Call for regulation of cosmetic doctors
A NEW organisation for cosmetic medical practitioners is calling for proper regulation of doctors in this field.
Dr Patrick Treacy, one of the founding members of the Irish Association of Cosmetic Doctors, said it had almost 20 members so far and intended to lobby for Government inspection and regulation of cosmetic services, restrictions on certain procedures and regulation of qualifications for cosmetic doctors.
Cosmetic doctors are unregulated in Ireland and one of the aims of the group is to reduce unwarranted and undesirable aspects of cosmetic medicine's reputation. The organisation said it was also seeking to ensure that administration of laser procedures, botulinum toxin and the use of some cosmetic fillers could be undertaken only by doctors.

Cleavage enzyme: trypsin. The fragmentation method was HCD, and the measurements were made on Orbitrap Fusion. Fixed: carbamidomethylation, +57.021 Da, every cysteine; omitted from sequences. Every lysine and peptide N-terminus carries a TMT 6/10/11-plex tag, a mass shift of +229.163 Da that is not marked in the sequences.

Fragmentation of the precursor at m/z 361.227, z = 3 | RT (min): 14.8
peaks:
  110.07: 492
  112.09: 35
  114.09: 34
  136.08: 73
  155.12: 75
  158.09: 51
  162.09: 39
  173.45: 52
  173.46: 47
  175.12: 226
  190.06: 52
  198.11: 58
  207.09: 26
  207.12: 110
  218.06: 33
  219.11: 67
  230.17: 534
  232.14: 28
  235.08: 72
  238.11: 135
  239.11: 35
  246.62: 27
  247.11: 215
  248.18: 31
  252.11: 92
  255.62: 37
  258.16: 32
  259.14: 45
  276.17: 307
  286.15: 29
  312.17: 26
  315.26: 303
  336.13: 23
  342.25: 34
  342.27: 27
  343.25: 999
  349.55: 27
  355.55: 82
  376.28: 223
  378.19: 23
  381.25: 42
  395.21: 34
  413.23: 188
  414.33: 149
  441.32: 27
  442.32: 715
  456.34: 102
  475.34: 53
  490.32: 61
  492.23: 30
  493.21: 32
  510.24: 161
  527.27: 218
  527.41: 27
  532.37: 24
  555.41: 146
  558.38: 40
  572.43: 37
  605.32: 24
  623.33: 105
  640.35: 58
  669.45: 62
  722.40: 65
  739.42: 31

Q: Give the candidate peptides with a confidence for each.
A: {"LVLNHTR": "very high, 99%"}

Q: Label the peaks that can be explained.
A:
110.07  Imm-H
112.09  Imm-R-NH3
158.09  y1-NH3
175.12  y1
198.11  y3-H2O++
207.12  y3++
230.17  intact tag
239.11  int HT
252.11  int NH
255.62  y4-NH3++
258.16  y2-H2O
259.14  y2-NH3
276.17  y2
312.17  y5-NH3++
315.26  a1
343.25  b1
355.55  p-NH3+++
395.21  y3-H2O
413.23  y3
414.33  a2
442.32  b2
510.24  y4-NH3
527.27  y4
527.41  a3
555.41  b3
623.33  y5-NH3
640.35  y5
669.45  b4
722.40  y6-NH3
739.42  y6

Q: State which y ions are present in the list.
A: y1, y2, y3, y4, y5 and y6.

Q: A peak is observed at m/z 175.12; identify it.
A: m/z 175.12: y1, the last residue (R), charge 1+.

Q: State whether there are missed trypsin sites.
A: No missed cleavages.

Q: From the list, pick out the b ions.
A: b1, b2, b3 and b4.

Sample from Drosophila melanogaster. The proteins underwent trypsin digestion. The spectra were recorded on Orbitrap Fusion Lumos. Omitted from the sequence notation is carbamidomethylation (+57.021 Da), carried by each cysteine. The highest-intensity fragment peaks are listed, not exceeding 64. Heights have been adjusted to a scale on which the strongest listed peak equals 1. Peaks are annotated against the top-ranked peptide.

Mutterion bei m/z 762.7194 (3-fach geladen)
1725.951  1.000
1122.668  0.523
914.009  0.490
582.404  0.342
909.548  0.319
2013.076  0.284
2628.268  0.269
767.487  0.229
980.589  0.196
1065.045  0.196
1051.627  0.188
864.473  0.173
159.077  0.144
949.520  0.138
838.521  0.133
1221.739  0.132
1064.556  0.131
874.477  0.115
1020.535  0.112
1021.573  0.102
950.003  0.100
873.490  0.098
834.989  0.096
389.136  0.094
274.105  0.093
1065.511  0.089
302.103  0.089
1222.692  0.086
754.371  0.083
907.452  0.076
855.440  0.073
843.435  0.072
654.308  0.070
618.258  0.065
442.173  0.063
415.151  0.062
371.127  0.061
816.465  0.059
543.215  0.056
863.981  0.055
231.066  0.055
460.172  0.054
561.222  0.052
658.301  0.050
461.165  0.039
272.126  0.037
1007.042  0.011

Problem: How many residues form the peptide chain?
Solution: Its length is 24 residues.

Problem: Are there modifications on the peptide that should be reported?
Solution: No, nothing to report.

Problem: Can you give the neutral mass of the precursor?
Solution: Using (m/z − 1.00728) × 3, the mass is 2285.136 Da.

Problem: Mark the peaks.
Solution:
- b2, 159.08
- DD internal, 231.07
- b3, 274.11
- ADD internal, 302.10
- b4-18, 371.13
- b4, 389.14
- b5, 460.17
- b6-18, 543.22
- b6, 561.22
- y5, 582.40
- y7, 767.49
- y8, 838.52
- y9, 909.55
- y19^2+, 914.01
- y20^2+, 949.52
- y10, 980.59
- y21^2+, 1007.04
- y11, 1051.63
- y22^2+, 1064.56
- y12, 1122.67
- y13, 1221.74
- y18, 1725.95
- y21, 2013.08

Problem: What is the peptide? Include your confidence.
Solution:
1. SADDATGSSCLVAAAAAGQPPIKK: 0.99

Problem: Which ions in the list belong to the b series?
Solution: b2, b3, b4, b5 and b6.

Mr Treacy said he was not concerned about standards in cosmetic medicine which, he said, had improved in the past year. Plastic surgeons in hospitals already had a proper level of regulation and cosmetic doctors want to move forward on this, he claimed.
However, Mr Treacy's organisation has not been welcomed by everyone. The Irish Association of Plastic Surgeons is a professional representative body for plastic and reconstructive surgeons. "There is no need for yet another body of cosmetic surgery," said Mr Sean Carroll, consultant plastic surgeon at St Vincent's University Hospital and the Beacon Clinic. "My concern is an umbrella organisation could be utilised for legitimatisation of surgeons not trained in any speciality," he said.
Many of the doctors who want to join the association are in private practice and are part of the British Association of Cosmetic Doctors, according to Mr Treacy. The Irish body will have standards similar to its British counterpart and to become an associate member, practitioners must have two years' experience in the field.
The new group will be campaigning for regulation of qualifications in the field which Mr Treacy would like to see become part of conventional medicine.